San Francisco tenancies-in-common could soon face closer scrutiny under legislation that was proposed by a city supervisor on Tuesday.
Supervisor Eric Mar proposed an ordinance that he said would “bring balance to what right now is an unregulated market.” Tenancies-in-common are arrangements in which multiple parties own shares of the same property.
Mar said the city currently doesn’t keep track of how many rental units are lost each year when apartments are taken off the market to be converted to TICs.
His legislation would require that the city’s Planning Department sign off on the conversion of an apartment building into a TIC and require that the property be subject to the same housing and building codes as new construction.
“The absence of regulation of these types allows speculators to evict tenants,” Mar said.
Matt McFarland, a staff attorney with the Tenderloin Housing Clinic, said his office sees the impact of such evictions, many of which impact seniors and disabled tenants who have been in their buildings for decades.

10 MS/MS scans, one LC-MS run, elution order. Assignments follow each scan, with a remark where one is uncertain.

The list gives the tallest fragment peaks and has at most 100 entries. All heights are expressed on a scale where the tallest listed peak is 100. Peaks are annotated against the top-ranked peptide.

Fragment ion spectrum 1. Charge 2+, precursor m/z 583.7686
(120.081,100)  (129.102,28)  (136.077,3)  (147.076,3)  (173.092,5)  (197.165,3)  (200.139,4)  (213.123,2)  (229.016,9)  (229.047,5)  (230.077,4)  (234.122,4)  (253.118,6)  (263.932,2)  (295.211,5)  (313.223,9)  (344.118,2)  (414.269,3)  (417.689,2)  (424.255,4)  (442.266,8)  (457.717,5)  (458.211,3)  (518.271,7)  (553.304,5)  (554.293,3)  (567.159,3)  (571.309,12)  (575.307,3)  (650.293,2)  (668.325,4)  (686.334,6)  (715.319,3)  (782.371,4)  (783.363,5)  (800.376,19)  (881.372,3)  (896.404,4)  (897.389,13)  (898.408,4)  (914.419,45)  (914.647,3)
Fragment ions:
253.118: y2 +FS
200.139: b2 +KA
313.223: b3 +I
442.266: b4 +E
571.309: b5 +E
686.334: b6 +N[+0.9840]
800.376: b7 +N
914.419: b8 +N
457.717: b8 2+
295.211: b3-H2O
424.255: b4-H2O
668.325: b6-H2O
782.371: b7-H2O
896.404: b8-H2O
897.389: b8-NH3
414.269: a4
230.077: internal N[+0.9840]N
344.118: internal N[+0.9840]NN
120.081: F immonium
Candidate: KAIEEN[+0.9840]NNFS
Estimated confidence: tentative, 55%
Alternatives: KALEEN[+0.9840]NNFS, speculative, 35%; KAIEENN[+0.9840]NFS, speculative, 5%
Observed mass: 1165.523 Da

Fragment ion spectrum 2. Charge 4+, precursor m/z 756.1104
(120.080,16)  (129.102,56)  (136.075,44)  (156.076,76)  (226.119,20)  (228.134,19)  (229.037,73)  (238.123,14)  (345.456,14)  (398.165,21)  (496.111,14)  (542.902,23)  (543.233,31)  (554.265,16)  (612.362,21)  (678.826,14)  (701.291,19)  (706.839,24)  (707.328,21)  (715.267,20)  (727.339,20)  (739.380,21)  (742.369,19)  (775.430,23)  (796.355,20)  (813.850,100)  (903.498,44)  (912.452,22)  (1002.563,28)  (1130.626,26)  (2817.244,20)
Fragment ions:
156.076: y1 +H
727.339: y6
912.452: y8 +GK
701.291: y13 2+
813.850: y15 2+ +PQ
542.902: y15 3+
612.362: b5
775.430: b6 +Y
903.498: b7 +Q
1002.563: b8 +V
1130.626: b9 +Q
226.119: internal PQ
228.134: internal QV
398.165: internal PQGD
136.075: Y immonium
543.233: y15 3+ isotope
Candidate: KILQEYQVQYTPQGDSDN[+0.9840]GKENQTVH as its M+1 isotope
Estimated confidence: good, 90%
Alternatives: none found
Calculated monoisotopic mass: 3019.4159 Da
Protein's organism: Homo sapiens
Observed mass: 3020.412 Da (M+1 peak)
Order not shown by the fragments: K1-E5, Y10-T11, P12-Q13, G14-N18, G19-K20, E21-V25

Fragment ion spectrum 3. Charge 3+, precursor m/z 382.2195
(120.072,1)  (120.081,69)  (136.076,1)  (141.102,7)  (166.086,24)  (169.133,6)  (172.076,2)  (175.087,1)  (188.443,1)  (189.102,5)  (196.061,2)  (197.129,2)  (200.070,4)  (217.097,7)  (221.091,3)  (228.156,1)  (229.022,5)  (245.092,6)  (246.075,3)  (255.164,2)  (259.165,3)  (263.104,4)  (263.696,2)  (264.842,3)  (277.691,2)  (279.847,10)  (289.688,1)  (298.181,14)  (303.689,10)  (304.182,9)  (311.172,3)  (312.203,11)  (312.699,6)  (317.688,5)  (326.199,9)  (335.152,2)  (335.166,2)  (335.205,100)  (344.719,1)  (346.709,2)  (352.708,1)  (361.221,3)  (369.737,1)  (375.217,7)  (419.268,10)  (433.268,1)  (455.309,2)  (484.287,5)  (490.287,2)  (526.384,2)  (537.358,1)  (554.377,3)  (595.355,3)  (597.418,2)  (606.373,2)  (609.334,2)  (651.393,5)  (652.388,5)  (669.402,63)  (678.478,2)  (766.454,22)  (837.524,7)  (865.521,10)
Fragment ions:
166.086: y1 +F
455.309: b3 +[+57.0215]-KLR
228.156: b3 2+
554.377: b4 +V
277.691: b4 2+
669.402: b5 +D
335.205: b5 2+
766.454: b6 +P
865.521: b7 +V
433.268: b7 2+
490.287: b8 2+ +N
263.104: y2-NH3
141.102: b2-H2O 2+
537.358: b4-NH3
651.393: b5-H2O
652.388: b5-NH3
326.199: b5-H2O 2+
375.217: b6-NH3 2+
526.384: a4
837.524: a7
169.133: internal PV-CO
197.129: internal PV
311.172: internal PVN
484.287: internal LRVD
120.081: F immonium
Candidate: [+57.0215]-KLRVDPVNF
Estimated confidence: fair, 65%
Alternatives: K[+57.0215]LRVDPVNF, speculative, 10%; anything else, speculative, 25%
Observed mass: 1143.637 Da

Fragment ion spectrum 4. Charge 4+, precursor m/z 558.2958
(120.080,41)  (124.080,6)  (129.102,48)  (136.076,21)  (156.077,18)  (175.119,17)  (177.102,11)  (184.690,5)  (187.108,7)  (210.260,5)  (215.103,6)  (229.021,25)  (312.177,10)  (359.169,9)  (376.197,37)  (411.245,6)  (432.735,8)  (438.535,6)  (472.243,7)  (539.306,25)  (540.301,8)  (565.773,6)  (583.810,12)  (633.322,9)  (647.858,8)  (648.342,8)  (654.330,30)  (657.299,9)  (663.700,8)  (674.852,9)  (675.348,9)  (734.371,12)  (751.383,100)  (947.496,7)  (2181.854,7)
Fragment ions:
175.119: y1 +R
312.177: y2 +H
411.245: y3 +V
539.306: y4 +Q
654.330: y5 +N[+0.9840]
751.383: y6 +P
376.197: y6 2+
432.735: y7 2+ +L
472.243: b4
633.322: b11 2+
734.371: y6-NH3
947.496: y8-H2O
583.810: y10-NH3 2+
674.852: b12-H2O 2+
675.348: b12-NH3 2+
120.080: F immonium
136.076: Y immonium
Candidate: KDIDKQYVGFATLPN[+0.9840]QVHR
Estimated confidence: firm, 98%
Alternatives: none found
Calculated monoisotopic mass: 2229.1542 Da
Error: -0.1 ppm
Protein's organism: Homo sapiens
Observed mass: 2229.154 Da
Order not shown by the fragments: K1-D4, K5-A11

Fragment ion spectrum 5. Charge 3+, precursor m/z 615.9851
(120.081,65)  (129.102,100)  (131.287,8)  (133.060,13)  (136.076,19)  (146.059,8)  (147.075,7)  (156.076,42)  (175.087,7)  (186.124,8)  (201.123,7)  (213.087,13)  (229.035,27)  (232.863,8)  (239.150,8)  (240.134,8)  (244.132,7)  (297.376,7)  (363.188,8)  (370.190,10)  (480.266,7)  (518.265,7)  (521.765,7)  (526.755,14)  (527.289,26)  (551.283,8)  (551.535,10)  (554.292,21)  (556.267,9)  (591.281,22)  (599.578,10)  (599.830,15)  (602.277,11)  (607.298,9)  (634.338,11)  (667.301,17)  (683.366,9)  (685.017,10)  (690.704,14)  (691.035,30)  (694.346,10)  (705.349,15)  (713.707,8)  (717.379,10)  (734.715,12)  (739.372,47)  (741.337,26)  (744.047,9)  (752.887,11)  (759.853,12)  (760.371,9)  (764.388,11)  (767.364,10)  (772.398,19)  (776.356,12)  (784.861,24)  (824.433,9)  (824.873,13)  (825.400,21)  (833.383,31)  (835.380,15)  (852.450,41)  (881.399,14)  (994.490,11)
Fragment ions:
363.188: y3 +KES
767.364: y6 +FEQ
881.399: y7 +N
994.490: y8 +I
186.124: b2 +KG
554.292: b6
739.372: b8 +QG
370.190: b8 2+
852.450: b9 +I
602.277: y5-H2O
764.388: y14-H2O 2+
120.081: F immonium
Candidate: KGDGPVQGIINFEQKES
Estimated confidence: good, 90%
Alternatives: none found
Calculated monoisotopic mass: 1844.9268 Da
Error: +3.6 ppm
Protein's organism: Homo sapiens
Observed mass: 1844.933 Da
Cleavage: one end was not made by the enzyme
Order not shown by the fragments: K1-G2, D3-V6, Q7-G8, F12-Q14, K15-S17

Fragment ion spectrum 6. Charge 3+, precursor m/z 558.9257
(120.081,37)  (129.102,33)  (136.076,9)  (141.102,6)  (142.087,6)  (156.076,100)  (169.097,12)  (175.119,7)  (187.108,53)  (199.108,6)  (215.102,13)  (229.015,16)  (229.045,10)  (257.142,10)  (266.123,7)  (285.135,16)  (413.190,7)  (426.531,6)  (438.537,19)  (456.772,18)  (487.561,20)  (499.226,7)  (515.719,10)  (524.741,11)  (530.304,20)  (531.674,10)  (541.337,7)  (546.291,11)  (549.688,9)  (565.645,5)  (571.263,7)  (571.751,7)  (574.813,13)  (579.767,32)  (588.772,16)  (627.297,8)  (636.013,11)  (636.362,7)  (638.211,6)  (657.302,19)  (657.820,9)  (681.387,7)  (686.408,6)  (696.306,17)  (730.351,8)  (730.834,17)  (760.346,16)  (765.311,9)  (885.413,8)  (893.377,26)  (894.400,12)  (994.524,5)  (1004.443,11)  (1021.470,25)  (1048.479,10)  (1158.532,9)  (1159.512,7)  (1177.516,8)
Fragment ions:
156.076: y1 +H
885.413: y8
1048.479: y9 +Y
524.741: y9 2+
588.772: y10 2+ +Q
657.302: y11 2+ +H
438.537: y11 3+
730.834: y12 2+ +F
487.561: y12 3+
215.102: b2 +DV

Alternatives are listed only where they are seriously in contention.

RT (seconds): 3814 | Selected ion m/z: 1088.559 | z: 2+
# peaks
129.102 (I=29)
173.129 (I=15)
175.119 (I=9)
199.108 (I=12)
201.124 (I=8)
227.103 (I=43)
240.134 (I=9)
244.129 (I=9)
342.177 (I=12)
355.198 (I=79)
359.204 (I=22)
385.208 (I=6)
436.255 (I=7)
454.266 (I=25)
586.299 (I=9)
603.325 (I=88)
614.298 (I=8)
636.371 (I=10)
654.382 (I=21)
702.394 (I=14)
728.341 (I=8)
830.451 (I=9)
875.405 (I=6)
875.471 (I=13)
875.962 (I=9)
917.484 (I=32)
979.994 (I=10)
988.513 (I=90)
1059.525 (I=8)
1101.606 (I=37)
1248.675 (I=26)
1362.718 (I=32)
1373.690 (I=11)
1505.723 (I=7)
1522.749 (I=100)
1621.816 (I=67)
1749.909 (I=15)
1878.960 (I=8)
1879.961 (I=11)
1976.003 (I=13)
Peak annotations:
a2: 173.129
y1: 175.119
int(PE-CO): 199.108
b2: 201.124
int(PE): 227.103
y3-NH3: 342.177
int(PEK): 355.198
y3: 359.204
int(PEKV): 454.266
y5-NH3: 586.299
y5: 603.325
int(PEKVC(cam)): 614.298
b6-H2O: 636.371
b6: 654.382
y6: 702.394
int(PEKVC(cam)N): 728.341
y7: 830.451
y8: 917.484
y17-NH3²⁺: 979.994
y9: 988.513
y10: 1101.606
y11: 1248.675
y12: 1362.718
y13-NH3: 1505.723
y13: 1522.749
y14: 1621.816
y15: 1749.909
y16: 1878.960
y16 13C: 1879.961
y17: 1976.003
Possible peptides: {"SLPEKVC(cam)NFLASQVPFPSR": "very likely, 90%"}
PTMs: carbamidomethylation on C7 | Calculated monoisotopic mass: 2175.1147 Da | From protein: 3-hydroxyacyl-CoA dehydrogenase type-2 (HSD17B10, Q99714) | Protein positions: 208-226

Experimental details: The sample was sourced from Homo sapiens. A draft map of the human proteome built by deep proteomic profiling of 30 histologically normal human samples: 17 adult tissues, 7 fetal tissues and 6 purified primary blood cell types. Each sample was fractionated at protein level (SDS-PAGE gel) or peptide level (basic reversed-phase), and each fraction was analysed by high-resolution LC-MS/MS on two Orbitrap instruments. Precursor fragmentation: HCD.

“This legislation would create quite a bit more transparency,” McFarland said.
Theresa Flandrich, a resident of the city’s North Beach neighborhood, said she is being evicted in April, along with people in several other buildings, because of conversions to tenancies-in-common.
“It is destroying our neighborhood,” Flandrich said.
The legislation was one of two proposed by San Francisco supervisors at Tuesday’s meeting to address the shortage of affordable housing in San Francisco.
Supervisor Scott Wiener also introduced an ordinance that would loosen density limits for new developments that include at least 20 percent affordable housing.
Mayor Ed Lee said he has not yet looked at the language of Mar’s or Wiener’s ordinances so could not say if he would support them.
Dan McMenamin, Bay City News